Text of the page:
One transition which I use regularly because I think it is fantastic is Magic Move. Magic Move moves objects from their positions on one slide to new positions on the next slide (see how it works here). The simplest way to do this is to create a slide and add objects to it, then duplicate the slide and modify the objects on the duplicated slide. Anything which appears on both slides become part of the transition. Any objects appearing on the first slide, but not the following slide, fade out, whilst objects appearing on the following slide, but not the original slide, fade in. I’ll often use this feature for tasks displayed which require sorting or rearranging information. I’ve used this to display anagrams of keywords for learners to solve and then using Magic Move to rearrange the letters and reveal the words. I find this is particularly engaging as students can actually see the sorting process happening before their eyes, which makes a difference.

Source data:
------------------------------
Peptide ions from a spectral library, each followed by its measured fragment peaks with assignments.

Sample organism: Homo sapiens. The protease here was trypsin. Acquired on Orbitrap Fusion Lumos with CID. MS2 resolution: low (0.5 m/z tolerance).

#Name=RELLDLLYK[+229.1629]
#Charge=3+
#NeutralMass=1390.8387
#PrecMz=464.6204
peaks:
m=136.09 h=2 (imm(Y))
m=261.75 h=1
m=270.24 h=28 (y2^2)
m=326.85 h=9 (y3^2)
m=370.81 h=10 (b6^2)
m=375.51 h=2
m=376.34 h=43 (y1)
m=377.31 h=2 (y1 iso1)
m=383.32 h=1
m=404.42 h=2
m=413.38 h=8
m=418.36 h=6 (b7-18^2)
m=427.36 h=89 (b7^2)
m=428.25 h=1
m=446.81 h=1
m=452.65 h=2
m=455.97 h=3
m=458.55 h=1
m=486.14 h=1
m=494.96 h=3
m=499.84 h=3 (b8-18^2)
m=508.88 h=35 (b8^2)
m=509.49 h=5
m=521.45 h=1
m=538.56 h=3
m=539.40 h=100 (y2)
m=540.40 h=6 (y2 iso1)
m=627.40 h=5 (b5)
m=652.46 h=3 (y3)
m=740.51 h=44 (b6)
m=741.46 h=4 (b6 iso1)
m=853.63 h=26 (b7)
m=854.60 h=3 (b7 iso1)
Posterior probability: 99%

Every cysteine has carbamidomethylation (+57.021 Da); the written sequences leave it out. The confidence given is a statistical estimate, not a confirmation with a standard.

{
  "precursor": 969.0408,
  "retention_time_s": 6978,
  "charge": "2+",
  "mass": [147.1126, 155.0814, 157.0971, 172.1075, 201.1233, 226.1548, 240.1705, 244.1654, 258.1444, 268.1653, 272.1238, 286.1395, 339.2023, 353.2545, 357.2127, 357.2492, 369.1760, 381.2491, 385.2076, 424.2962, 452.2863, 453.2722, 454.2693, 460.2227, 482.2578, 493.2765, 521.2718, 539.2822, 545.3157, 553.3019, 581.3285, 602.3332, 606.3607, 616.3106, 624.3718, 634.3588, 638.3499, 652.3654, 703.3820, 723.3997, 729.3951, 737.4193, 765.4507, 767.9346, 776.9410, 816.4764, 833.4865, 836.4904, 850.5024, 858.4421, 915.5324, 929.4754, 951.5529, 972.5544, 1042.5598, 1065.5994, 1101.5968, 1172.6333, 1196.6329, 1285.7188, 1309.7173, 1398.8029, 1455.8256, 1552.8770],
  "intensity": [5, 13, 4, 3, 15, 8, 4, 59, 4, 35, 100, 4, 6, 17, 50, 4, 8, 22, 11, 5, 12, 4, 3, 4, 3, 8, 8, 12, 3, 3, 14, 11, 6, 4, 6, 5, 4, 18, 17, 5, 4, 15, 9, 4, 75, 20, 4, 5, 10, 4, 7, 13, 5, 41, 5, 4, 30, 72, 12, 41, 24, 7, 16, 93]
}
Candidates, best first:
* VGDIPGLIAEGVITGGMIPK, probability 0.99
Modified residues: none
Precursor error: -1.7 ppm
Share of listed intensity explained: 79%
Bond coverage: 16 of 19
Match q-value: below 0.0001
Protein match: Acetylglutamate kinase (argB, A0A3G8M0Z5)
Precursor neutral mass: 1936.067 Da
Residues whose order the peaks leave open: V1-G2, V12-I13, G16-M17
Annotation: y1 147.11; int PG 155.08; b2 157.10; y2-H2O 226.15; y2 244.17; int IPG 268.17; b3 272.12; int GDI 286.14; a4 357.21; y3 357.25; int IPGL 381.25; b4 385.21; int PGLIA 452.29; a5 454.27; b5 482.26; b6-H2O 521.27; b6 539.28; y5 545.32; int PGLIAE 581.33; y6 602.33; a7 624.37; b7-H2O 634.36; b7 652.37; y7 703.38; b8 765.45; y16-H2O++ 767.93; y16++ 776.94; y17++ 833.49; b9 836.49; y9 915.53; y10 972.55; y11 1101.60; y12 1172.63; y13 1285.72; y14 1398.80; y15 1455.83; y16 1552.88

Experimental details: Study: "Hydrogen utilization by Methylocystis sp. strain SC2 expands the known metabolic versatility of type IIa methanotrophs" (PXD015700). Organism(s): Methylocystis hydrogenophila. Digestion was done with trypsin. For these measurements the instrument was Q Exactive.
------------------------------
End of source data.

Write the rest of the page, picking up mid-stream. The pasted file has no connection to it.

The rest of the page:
I feel that the animations you choose are not as important as the way you use them. Eventually, you’ll find out what works best for both you and your students. However, one would of caution, do not animate or build every object on a slide: use them sparingly and only when appropriate. The two main reasons for this are that overuse can sometimes cause unnecessary distractions, especially if you have objects flying all over the place and also too many animations becomes tedious for the viewer rather than engaging.

Presentation Tools
As well as creating content, Keynote also contains numerous tools to help you deliver presentations as effectively as possible. When your Keynote is being delivered via AirPlay, the iPad goes into presentation mode. This includes a handy clock at the top which can either display the presentation delivery timer or a clock displaying the actual time. By default, the display will be show the current slide, however the user can choose a series of layouts to best suit their individual preference:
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My preference is either Current and Next, so that I know exactly what is coming up. Another option makes use of presenter notes, which I’ve found effective as a way to record a series of key questions for discussion prior to a lesson. Also, the user can quickly navigate to any point in their presentation by swiping from the left and choosing the slide of their choice: